The Poll Bludger
Margin: Liberal 3.0%
Region: Western Sydney, New South Wales
In a nutshell: Labor has been obsessed with the Penrith-based seat of Lindsay since losing it unexpectedly in John Howard’s 1996 landslide, and it has gone with the winning party at every election since that time.
Candidates in ballot paper order
WARREN HOWARD WORMALD
DEBORAH MAY BLUNDELL
LINDA LA BROOY
Based around Penrith 50 kilometres west of Sydney, Lindsay has gone with the winning party at every election since its creation in 1984, and has gained a mystique as a barometer of electorally sensitive middle Australia. A band of suburbs clustered around the Western Motorway and Great Western Highway runs through the centre of the electorate, extending from St Marys through Kingswood and Penrith to Emu Plains on the far bank of the Nepean River, to the north and south of which are conservative semi-rural areas. The electorate and its 3.0% Liberal margin have gone undisturbed by the redistribution.
Lindsay had a notional Labor margin of 12.3% on its creation, and was held for the party by Ross Free on margins of around 10% throughout the Hawke-Keating years. Free was then unpleasantly surprised to find himself turfed out in 1996 by an 11.9% swing to Liberal candidate Jackie Kelly, but then secured himself a rematch through the courts on the grounds that Kelly, who had not expected to win, had failed to divest herself of her “office for profit under the Crown”, namely her job as an RAAF officer. Voters did not thank Free for dragging them back to the polls on a technicality, and Kelly’s win was reconfirmed with an extra 5.0% on her margin.
The combined 16.9% swing to the Liberals over the two elections encouraged a view that the electorate typified John Howard’s key constituency, with its skilled workers on solid incomes, low levels of tertiary education, and distinctly less multicultural flavour than areas closer to the city. This view was solidified by Jackie Kelly’s persistent success despite the area remaining loyal to Labor at state level. The swing against Kelly in 1998 relative to the 1996 election result was only 0.3%, a crucial result in the context of an election where the Coalition lost the national two-party vote. This was followed by a favourable swing of 2.4% in 2001, and a swing the other way of just 0.2% in 2004. Kelly’s electoral successes helped her gain the favour of the Prime Minister, and she was promoted for a time to a junior ministerial position that some thought beyond her competence.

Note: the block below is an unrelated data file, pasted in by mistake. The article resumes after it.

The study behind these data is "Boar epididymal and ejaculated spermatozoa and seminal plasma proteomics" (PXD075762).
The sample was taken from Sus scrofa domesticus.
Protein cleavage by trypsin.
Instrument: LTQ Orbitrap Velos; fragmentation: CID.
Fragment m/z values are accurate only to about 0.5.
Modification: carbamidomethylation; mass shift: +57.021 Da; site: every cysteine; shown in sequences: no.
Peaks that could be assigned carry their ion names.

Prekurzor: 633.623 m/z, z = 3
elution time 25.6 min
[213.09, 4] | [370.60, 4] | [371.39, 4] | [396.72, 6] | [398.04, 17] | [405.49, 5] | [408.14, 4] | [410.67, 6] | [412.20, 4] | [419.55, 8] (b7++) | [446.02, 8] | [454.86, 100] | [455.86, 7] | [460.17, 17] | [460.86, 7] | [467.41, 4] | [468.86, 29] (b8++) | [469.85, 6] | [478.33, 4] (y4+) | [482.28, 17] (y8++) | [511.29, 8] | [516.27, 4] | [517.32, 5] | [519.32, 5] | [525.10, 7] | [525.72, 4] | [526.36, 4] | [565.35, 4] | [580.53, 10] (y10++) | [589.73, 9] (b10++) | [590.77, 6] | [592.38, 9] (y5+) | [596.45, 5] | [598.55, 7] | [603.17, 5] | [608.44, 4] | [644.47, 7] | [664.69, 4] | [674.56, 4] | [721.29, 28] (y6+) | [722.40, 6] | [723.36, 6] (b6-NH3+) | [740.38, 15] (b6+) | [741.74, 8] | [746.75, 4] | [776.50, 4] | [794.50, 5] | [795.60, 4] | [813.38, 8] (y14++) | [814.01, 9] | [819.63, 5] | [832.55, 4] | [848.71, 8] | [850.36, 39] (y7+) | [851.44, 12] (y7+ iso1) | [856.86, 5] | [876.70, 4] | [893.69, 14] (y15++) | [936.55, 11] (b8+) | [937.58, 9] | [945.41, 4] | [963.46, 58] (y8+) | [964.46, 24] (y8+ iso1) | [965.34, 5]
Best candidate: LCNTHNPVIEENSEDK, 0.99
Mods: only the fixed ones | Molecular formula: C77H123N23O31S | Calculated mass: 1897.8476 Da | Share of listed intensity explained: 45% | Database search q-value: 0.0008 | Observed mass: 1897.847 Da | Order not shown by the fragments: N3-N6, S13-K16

To John Howard’s dismay, Kelly opted not to seek re-election in 2007, which further added to the seat’s vulnerability after redistribution cut the Liberal margin from 5.3% to 2.3%. Any remaining Liberal hopes, both for Lindsay and the election as a whole, were sunk in the final days of the campaign when the husbands of Kelly and her successor candidate Karen Chijoff were among those caught distributing pamphlets purporting to be from Muslim extremists, in which Labor was praised for its support of the “unjustly” treated Bali bombers. Labor’s candidate, lawyer and former Penrith mayor David Bradbury, then secured a 9.7% swing to gain the seat on his third attempt.
Labor strategists became increasingly agitated about the party’s standing in the electorate as the state government entered its period of terminal decline, culminating with a 25.7% swing to the Liberals in a by-election for the state seat of Penrith in June 2010. This was followed five days later by Kevin Rudd’s demise as Prime Minister. It was reported that the party’s then national secretary, Karl Bitar, demanded that all policy proposals pass a “Lindsay test”, inspiring a tougher line on asylum seekers and a shift in prime ministerial rhetoric from Kevin Rudd’s “big Australia” to Julia Gillard’s “sustainable Australia”. In the event, the swing suffered by Labor at the 2010 election was 5.2% – slightly in excess of the 4.8% swing statewide, but 1.1% short of what the Liberals required.
David Bradbury was promoted first to parliamentary secretary and then to the junior ministry during Labor’s second term, but this could not avail him in the face of a 4.1% swing as the tide went out on Labor at the 2013 election. The successful Liberal candidate was Fiona Scott, a marketing executive who had also run in 2010. Scott had headlines made on her behalf during the campaign when Tony Abbott spruiked her at a campaign appearance as offering her electorate “a bit of sex appeal”. This apparently wasn’t enough to win over Scott, who is generally recognised as having supported Malcolm Turnbull in the September leadership vote.
A few days before the election was called, Mark Riley of Seven News reported that polling conducted for Liberal sources on April 29 showed Fiona Scott with a lead of 51.2-48.8.
Analysis by William Bowe. Read William’s blog, The Poll Bludger.